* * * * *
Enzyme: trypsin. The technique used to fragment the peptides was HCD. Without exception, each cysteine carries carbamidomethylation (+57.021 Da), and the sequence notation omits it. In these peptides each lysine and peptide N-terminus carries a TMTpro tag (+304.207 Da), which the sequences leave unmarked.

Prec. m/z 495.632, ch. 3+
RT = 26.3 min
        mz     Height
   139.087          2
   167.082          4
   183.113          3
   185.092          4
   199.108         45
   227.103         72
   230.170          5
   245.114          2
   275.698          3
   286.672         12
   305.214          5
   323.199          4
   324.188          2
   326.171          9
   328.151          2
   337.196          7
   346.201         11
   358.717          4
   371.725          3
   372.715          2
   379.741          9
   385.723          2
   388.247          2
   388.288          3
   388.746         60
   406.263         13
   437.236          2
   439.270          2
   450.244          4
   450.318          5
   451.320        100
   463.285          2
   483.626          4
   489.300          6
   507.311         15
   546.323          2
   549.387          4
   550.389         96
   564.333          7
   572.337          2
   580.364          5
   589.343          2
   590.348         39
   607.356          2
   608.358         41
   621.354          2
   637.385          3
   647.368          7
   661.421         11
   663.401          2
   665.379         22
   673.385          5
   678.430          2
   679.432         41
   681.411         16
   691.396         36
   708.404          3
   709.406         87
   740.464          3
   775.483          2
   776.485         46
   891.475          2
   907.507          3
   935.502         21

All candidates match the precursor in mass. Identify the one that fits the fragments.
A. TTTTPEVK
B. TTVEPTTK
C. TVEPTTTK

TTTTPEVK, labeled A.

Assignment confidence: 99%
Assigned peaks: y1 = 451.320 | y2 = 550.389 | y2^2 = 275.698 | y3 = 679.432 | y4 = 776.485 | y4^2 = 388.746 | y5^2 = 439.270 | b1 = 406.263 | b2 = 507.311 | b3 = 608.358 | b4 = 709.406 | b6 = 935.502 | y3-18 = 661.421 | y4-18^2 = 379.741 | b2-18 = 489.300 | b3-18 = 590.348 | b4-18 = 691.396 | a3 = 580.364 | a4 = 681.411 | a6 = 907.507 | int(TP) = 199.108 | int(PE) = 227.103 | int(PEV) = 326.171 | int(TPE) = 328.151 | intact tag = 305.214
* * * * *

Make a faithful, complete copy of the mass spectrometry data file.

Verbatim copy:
Enzyme: trypsin. The technique used to fragment the peptides was HCD. Without exception, each cysteine carries carbamidomethylation (+57.021 Da), and the sequence notation omits it. In these peptides each lysine and peptide N-terminus carries a TMTpro tag (+304.207 Da), which the sequences leave unmarked.

Prec. m/z 495.632, ch. 3+
RT = 26.3 min
        mz     Height
   139.087          2
   167.082          4
   183.113          3
   185.092          4
   199.108         45
   227.103         72
   230.170          5
   245.114          2
   275.698          3
   286.672         12
   305.214          5
   323.199          4
   324.188          2
   326.171          9
   328.151          2
   337.196          7
   346.201         11
   358.717          4
   371.725          3
   372.715          2
   379.741          9
   385.723          2
   388.247          2
   388.288          3
   388.746         60
   406.263         13
   437.236          2
   439.270          2
   450.244          4
   450.318          5
   451.320        100
   463.285          2
   483.626          4
   489.300          6
   507.311         15
   546.323          2
   549.387          4
   550.389         96
   564.333          7
   572.337          2
   580.364          5
   589.343          2
   590.348         39
   607.356          2
   608.358         41
   621.354          2
   637.385          3
   647.368          7
   661.421         11
   663.401          2
   665.379         22
   673.385          5
   678.430          2
   679.432         41
   681.411         16
   691.396         36
   708.404          3
   709.406         87
   740.464          3
   775.483          2
   776.485         46
   891.475          2
   907.507          3
   935.502         21

All candidates match the precursor in mass. Identify the one that fits the fragments.
A. TTTTPEVK
B. TTVEPTTK
C. TVEPTTTK

TTTTPEVK, labeled A.

Assignment confidence: 99%
Assigned peaks: y1 = 451.320 | y2 = 550.389 | y2^2 = 275.698 | y3 = 679.432 | y4 = 776.485 | y4^2 = 388.746 | y5^2 = 439.270 | b1 = 406.263 | b2 = 507.311 | b3 = 608.358 | b4 = 709.406 | b6 = 935.502 | y3-18 = 661.421 | y4-18^2 = 379.741 | b2-18 = 489.300 | b3-18 = 590.348 | b4-18 = 691.396 | a3 = 580.364 | a4 = 681.411 | a6 = 907.507 | int(TP) = 199.108 | int(PE) = 227.103 | int(PEV) = 326.171 | int(TPE) = 328.151 | intact tag = 305.214